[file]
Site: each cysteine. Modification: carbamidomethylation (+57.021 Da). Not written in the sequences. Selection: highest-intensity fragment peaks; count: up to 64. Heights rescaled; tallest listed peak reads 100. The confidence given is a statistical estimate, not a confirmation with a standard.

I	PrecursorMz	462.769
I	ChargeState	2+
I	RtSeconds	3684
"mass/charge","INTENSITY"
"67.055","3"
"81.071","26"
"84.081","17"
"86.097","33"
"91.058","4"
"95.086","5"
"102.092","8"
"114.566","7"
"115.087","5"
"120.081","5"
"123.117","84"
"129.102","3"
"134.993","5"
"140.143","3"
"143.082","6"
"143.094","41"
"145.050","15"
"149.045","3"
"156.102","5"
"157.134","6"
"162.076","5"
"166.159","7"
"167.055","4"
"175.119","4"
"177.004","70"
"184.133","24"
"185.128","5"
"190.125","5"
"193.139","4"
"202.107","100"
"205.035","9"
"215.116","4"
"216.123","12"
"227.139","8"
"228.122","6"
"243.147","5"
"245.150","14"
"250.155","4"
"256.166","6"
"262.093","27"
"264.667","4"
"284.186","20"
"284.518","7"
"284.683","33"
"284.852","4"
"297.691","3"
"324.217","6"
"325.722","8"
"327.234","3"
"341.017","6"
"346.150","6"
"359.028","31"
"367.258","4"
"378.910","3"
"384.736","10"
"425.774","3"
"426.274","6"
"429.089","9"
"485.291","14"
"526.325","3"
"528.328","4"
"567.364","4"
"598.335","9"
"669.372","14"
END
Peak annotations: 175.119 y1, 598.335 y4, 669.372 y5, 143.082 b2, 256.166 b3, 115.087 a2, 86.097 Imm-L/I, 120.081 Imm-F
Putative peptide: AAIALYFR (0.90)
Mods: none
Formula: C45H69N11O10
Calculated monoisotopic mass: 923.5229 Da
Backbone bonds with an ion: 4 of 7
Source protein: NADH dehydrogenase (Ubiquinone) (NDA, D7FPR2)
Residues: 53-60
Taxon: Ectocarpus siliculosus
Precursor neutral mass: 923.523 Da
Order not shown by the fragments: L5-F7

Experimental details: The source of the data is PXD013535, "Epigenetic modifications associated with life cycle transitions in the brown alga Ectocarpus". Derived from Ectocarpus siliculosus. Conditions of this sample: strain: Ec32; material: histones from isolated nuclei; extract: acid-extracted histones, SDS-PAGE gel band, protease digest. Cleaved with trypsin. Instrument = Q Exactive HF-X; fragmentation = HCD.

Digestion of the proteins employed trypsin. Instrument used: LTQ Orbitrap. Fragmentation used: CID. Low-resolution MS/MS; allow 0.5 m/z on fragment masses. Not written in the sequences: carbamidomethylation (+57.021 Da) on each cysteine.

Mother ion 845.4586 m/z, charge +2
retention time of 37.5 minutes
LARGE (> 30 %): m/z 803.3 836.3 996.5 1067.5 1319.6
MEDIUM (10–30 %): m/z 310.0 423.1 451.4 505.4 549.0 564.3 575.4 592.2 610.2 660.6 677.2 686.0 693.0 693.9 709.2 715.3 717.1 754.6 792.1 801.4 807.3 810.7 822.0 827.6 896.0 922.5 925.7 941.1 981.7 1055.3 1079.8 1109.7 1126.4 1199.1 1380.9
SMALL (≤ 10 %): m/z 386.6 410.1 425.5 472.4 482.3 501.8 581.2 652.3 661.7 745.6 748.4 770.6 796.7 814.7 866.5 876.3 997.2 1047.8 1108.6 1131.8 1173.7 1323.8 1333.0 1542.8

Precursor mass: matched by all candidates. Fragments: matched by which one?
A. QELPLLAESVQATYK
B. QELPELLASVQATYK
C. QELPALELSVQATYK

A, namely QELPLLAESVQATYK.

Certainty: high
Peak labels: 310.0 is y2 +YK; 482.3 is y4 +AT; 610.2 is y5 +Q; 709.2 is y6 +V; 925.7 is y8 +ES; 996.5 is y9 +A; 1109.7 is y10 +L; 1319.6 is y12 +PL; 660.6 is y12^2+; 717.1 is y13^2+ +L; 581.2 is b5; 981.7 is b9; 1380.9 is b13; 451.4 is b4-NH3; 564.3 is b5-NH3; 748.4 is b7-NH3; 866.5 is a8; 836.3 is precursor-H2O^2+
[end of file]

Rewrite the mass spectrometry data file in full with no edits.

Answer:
Site: each cysteine. Modification: carbamidomethylation (+57.021 Da). Not written in the sequences. Selection: highest-intensity fragment peaks; count: up to 64. Heights rescaled; tallest listed peak reads 100. The confidence given is a statistical estimate, not a confirmation with a standard.

I	PrecursorMz	462.769
I	ChargeState	2+
I	RtSeconds	3684
"mass/charge","INTENSITY"
"67.055","3"
"81.071","26"
"84.081","17"
"86.097","33"
"91.058","4"
"95.086","5"
"102.092","8"
"114.566","7"
"115.087","5"
"120.081","5"
"123.117","84"
"129.102","3"
"134.993","5"
"140.143","3"
"143.082","6"
"143.094","41"
"145.050","15"
"149.045","3"
"156.102","5"
"157.134","6"
"162.076","5"
"166.159","7"
"167.055","4"
"175.119","4"
"177.004","70"
"184.133","24"
"185.128","5"
"190.125","5"
"193.139","4"
"202.107","100"
"205.035","9"
"215.116","4"
"216.123","12"
"227.139","8"
"228.122","6"
"243.147","5"
"245.150","14"
"250.155","4"
"256.166","6"
"262.093","27"
"264.667","4"
"284.186","20"
"284.518","7"
"284.683","33"
"284.852","4"
"297.691","3"
"324.217","6"
"325.722","8"
"327.234","3"
"341.017","6"
"346.150","6"
"359.028","31"
"367.258","4"
"378.910","3"
"384.736","10"
"425.774","3"
"426.274","6"
"429.089","9"
"485.291","14"
"526.325","3"
"528.328","4"
"567.364","4"
"598.335","9"
"669.372","14"
END
Peak annotations: 175.119 y1, 598.335 y4, 669.372 y5, 143.082 b2, 256.166 b3, 115.087 a2, 86.097 Imm-L/I, 120.081 Imm-F
Putative peptide: AAIALYFR (0.90)
Mods: none
Formula: C45H69N11O10
Calculated monoisotopic mass: 923.5229 Da
Backbone bonds with an ion: 4 of 7
Source protein: NADH dehydrogenase (Ubiquinone) (NDA, D7FPR2)
Residues: 53-60
Taxon: Ectocarpus siliculosus
Precursor neutral mass: 923.523 Da
Order not shown by the fragments: L5-F7

Experimental details: The source of the data is PXD013535, "Epigenetic modifications associated with life cycle transitions in the brown alga Ectocarpus". Derived from Ectocarpus siliculosus. Conditions of this sample: strain: Ec32; material: histones from isolated nuclei; extract: acid-extracted histones, SDS-PAGE gel band, protease digest. Cleaved with trypsin. Instrument = Q Exactive HF-X; fragmentation = HCD.

Digestion of the proteins employed trypsin. Instrument used: LTQ Orbitrap. Fragmentation used: CID. Low-resolution MS/MS; allow 0.5 m/z on fragment masses. Not written in the sequences: carbamidomethylation (+57.021 Da) on each cysteine.

Mother ion 845.4586 m/z, charge +2
retention time of 37.5 minutes
LARGE (> 30 %): m/z 803.3 836.3 996.5 1067.5 1319.6
MEDIUM (10–30 %): m/z 310.0 423.1 451.4 505.4 549.0 564.3 575.4 592.2 610.2 660.6 677.2 686.0 693.0 693.9 709.2 715.3 717.1 754.6 792.1 801.4 807.3 810.7 822.0 827.6 896.0 922.5 925.7 941.1 981.7 1055.3 1079.8 1109.7 1126.4 1199.1 1380.9
SMALL (≤ 10 %): m/z 386.6 410.1 425.5 472.4 482.3 501.8 581.2 652.3 661.7 745.6 748.4 770.6 796.7 814.7 866.5 876.3 997.2 1047.8 1108.6 1131.8 1173.7 1323.8 1333.0 1542.8

Precursor mass: matched by all candidates. Fragments: matched by which one?
A. QELPLLAESVQATYK
B. QELPELLASVQATYK
C. QELPALELSVQATYK

A, namely QELPLLAESVQATYK.

Certainty: high
Peak labels: 310.0 is y2 +YK; 482.3 is y4 +AT; 610.2 is y5 +Q; 709.2 is y6 +V; 925.7 is y8 +ES; 996.5 is y9 +A; 1109.7 is y10 +L; 1319.6 is y12 +PL; 660.6 is y12^2+; 717.1 is y13^2+ +L; 581.2 is b5; 981.7 is b9; 1380.9 is b13; 451.4 is b4-NH3; 564.3 is b5-NH3; 748.4 is b7-NH3; 866.5 is a8; 836.3 is precursor-H2O^2+